I have an external disk which has received some power cuts due to power failures in the office and not having power backup.

The disk for now works correctly but I have noticed that there are some files with 0 bytes and other files which have been "lost".

Reviewing the hidden files of the system I see that in the root of the disk there are several hidden directories with the nomenclature found.000, found.001 ... etc and inside each directory, several directories called dir0000.chk.

Within these directories there are many of the files that I could not find, check them because there are videos etc. and they do not seem to have problems.

I already did a check to the disk and it did not show errors, although when there were cuts it did report errors and a message requesting repair.

In short, I would like to know how to restore those files inside the dir0000.chk directories to their original locations (there are a lot of files and in many cases I don't remember where they were) and if It is possible to know how to restore files with 0 bytes.

  • 3
    If the full path info for where they belong was still available on disk, they probably wouldn't have ended up as lost+found in the first place. If you're using FAT32 or some other craptastic legacy high-compatibility filesystem on your external drive, you should switch to a filesystem that supports journaling for better power-cut resilience. For Windows, that means NTFS. Aug 10, 2021 at 4:58
  • 1
    If it was easy to figure out where the files should go, the disk recovery tool would have done that for you already. Aug 10, 2021 at 14:17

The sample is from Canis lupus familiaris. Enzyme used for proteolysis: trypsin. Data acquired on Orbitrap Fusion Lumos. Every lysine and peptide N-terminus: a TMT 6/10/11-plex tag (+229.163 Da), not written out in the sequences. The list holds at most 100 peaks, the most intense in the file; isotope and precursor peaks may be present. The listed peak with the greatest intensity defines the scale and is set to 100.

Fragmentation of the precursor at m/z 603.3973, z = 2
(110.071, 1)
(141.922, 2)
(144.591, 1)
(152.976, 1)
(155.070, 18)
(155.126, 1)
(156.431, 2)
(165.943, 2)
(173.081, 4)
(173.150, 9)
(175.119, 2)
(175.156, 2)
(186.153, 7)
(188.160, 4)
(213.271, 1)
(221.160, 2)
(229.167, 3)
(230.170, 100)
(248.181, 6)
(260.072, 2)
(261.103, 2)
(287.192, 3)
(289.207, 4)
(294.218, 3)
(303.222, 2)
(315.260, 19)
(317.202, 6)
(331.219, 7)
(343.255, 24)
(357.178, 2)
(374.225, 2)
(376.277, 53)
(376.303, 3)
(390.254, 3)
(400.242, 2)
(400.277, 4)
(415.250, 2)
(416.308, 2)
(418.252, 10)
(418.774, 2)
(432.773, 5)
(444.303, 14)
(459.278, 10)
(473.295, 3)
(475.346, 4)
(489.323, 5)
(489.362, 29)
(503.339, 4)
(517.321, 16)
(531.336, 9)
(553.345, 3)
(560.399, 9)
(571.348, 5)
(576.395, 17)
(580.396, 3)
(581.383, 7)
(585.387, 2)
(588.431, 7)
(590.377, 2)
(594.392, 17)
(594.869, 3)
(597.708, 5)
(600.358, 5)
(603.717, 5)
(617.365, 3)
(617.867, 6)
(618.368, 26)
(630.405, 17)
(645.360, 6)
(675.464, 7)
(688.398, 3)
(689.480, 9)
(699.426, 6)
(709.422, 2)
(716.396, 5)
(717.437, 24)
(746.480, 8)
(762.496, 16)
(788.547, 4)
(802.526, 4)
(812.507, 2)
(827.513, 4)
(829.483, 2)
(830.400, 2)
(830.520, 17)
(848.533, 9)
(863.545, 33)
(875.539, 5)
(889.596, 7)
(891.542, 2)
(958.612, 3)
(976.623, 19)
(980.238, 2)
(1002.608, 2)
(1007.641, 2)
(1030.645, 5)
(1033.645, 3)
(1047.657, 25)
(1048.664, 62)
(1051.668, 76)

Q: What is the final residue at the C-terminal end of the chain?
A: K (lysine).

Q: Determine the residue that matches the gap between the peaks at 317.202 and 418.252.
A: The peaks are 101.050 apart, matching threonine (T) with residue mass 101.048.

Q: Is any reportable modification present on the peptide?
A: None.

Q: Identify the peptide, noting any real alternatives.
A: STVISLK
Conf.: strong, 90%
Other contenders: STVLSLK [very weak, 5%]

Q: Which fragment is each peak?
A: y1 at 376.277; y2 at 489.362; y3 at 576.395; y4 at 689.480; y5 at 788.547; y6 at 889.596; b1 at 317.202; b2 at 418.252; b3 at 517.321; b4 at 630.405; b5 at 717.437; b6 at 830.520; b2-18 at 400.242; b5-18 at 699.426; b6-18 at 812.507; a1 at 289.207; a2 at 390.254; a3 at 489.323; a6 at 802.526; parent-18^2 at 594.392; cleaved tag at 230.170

1 Answer 1


You could try disk scavenger/recovery software, but I wouldn't hold high hopes.

When you use chkdsk to repair the file system, that's what it does - it repairs the file system. It doesn't care what files it has to sacrifice to achieve that. If it finds stray sectors it thinks should have been parts of files, it shuffles them to one side & numbers them sequentially. The chances of untangling that back into actual files is slim to none.

You will probably need to get those files back from your backup.

Test the drive to see if SMART is still good & that these power-cuts have not further damaged the drive itself. If you're uncertain, replace it.

  • Update suggestion: If the recovered files are single unfragmented files, they can still be opened and manually identified. Is there a file(1) like utility for Windows? to identify the correct type and open the files with the right program.
    – Oskar Skog
    Aug 10, 2021 at 13:28
  • @OskarSkog TrID
    – gronostaj
    Aug 10, 2021 at 19:09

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